|Photograph by Kai Hendry|
For those of us living in the wheat-centric cultures of Europe and the West, trying to live wheat- or gluten-free has always been a pain. But over the years the trickle of businesses that cater for the dietary needs of coeliacs or those with intolerances has slowly grown beyond being pigeonholed in the faddy 'health food' niche. From the gluten-free cake included in the quintessentially upmarket afternoon tea at Claridges or the Ritz to the ubiquitous Domino's Pizza that now offers gluten-free pizza bases on every takeaway menu, it seems that the potential for gluten-free gluttony has reached every level of the market. Here's a selection of some of the more recent and noteworthy additions to London's gluten-free dining scene.
Claridges: This Mayfair institution's gluten-free take on afternoon tea was created by Lucinda Bruce-Gardyne, the Leith's-trained chef, author and founder of the Genius gluten-free food company. Tea (£39) consists of a choice of 40 teas from across the world; dainty finger sandwiches on gluten-free Genius bread with the likes of smoked salmon, horseradish and dill, egg and cress, and organic chicken with lemon rémoulade; gluten-free scones with clotted cream and jam; and numerous delicious cakes and pastries. A serious treat.
WAGFree Food: The acronym stands for “ wheat and gluten” (rather than orange-tanned, stiletto-tottering footballers' wives) at this gluten-free bakery and cafe in Brixton offering a plethora of loaves, bread rolls, pastries, pies, quiches, cakes and all manner of baked goods usually off-limits. And it's a cafe, so you can eat right there and then, without having to wait to get it home.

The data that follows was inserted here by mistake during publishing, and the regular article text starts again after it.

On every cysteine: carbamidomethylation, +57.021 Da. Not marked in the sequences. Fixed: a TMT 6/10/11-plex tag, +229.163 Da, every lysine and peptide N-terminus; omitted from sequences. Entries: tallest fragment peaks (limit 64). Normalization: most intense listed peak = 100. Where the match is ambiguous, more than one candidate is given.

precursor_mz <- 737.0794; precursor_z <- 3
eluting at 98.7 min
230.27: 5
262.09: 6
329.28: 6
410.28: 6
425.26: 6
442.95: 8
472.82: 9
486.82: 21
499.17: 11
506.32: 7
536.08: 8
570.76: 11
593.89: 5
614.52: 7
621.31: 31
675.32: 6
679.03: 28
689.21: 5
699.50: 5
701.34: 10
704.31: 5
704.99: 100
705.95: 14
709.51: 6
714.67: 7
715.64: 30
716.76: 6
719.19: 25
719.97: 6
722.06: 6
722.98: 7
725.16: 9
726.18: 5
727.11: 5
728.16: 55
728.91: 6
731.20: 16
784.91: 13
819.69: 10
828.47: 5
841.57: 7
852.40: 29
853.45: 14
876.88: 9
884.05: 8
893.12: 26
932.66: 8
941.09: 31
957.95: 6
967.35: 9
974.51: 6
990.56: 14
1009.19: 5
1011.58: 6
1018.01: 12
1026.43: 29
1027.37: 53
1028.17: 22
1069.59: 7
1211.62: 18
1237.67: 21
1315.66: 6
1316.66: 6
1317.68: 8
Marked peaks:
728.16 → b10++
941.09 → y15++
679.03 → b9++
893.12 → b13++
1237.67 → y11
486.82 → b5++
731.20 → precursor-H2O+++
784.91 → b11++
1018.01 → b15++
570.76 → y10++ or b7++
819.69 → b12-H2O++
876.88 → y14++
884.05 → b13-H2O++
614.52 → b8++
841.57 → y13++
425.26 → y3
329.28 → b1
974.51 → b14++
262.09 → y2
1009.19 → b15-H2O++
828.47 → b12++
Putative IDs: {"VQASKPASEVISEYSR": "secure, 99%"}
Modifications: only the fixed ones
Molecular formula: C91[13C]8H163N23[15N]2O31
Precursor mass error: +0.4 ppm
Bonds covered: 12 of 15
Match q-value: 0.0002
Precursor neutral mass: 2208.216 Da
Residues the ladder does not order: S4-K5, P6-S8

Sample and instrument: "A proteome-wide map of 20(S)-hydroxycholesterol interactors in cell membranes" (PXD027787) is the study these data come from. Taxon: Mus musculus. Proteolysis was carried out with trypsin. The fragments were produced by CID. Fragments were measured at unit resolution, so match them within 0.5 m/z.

Honest Burgers: At this fairly recent arrival in blossoming Brixton Village, proprietor Tom Barton has offered gluten-free burgers right from the off. The meat is provided by The Ginger Pig, and the burgers are big, oozy and satisfying. Expect queues.
Otto: At this Notting Hill joint, pizza - the final frontier of gluten-free dining - is made with a thick cornmeal crust and served in a pan with deep fillings. Fans of Chicago deep-dish will be right at home.
Medlar: Diners have been swooning over this Chelsea restaurant's charms since it opened last year, praising its “inventive” New French menu of “fragrant creations” (with influences from all over Europe) which “fully deserves the hype.” Servers and chefs are completely clued-up when it comes to gluten-free and can prepare most dishes to requirements. Book ahead for a three-course dinner (£42) or lunch (£30) that is Michelin-starred.